This page contains a Flash digital edition of a book.
A radiosonde launch in Maldives to study the initiation phase of the Madden-Julian Oscillation.


Basic Overview


GAUS is a balloon-borne rawinsonde sounding system that can be deployed around the world, making high-resolution soundings of temperature, humidity, pressure, and winds using GPS radio- sondes. Each system includes a meteorological observing station to record thermodynamic data at the surface and the infrastructure to provide local data processing, display, and communications. Data from GAUS can be transferred by phone, the Internet or the Global Telecommunication Sys- tem (GTS) to scientists at universities, other research institutions, and operational weather cen- ters. The Mobile GAUS (MGAUS) is used by scientists to investigate rapidly moving or targeted phenomena, and also for education and outreach activities such as school visits. GAUS is an in- tegral part of the ISS and they are often deployed together.


Radiosonde Specifications Manufacturer type


Ascent rate Pressure sensor


Temperature sensor Humidity sensor


Contact


Vaisala RS92-SGP 4 m/s (average)


BAROCAP capacitive aneroid THERMOCAP capacitive wire HUMICAP thin film capacitor


Typical Research Applications


The GAUS system allows researchers to supplement operational soundings by placing sounding systems in essential locations and by launching sondes at higher or variable frequencies. GAUS balloons have been sent into extreme weather situations to take measurements that would other- wise be unattainable. For example, GAUS has been used to study tornadic storms, and in winter cyclones to examine the wind fronts and precipitation bands surrounding the storms. GAUS is also an attractive facility for educational projects.


ISF Manager Dr. Stephen Cohn cohn@ucar.edu 303.497.8826


Lead Scientist Dr. William Brown wbrown@ucar.edu 303.497.8774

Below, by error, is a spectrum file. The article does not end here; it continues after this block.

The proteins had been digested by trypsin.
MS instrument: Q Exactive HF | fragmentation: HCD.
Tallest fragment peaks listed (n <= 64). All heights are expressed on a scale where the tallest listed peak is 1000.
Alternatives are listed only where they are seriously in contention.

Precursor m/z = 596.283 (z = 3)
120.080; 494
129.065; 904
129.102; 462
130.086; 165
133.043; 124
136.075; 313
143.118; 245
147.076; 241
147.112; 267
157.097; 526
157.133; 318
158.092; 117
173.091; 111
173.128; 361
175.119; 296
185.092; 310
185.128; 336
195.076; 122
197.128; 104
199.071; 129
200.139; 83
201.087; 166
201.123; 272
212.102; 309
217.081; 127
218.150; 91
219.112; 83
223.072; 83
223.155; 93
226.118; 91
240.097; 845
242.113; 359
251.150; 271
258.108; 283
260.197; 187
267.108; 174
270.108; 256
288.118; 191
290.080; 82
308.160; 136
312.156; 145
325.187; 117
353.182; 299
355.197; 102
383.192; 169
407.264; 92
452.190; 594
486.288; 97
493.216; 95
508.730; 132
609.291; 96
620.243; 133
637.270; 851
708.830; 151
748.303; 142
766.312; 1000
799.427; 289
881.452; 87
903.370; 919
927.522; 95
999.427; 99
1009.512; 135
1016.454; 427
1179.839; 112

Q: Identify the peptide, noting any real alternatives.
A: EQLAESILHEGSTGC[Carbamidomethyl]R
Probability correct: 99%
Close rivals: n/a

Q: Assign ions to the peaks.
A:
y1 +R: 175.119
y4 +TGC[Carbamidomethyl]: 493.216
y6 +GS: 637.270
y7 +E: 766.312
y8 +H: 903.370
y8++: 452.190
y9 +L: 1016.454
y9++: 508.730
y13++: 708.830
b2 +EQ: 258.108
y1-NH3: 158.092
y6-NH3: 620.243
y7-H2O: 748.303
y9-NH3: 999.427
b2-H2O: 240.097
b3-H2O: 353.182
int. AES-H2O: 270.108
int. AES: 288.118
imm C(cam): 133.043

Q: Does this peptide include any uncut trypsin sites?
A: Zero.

Page 1  |  Page 2  |  Page 3  |  Page 4  |  Page 5  |  Page 6  |  Page 7  |  Page 8  |  Page 9  |  Page 10  |  Page 11  |  Page 12  |  Page 13  |  Page 14  |  Page 15  |  Page 16  |  Page 17  |  Page 18  |  Page 19  |  Page 20  |  Page 21  |  Page 22  |  Page 23  |  Page 24  |  Page 25  |  Page 26  |  Page 27  |  Page 28  |  Page 29  |  Page 30  |  Page 31  |  Page 32  |  Page 33  |  Page 34  |  Page 35  |  Page 36  |  Page 37  |  Page 38  |  Page 39  |  Page 40  |  Page 41  |  Page 42  |  Page 43  |  Page 44  |  Page 45  |  Page 46  |  Page 47  |  Page 48  |  Page 49  |  Page 50  |  Page 51  |  Page 52  |  Page 53  |  Page 54  |  Page 55  |  Page 56  |  Page 57  |  Page 58  |  Page 59  |  Page 60  |  Page 61  |  Page 62  |  Page 63  |  Page 64  |  Page 65  |  Page 66  |  Page 67  |  Page 68  |  Page 69  |  Page 70  |  Page 71  |  Page 72  |  Page 73  |  Page 74  |  Page 75  |  Page 76  |  Page 77  |  Page 78  |  Page 79  |  Page 80  |  Page 81  |  Page 82  |  Page 83  |  Page 84  |  Page 85  |  Page 86  |  Page 87  |  Page 88  |  Page 89  |  Page 90  |  Page 91  |  Page 92  |  Page 93  |  Page 94  |  Page 95  |  Page 96  |  Page 97  |  Page 98  |  Page 99  |  Page 100  |  Page 101  |  Page 102  |  Page 103  |  Page 104  |  Page 105  |  Page 106  |  Page 107  |  Page 108  |  Page 109  |  Page 110  |  Page 111  |  Page 112  |  Page 113  |  Page 114  |  Page 115  |  Page 116  |  Page 117  |  Page 118  |  Page 119  |  Page 120  |  Page 121  |  Page 122  |  Page 123  |  Page 124  |  Page 125  |  Page 126  |  Page 127  |  Page 128  |  Page 129  |  Page 130  |  Page 131  |  Page 132  |  Page 133  |  Page 134  |  Page 135  |  Page 136  |  Page 137  |  Page 138  |  Page 139  |  Page 140  |  Page 141  |  Page 142  |  Page 143  |  Page 144  |  Page 145  |  Page 146  |  Page 147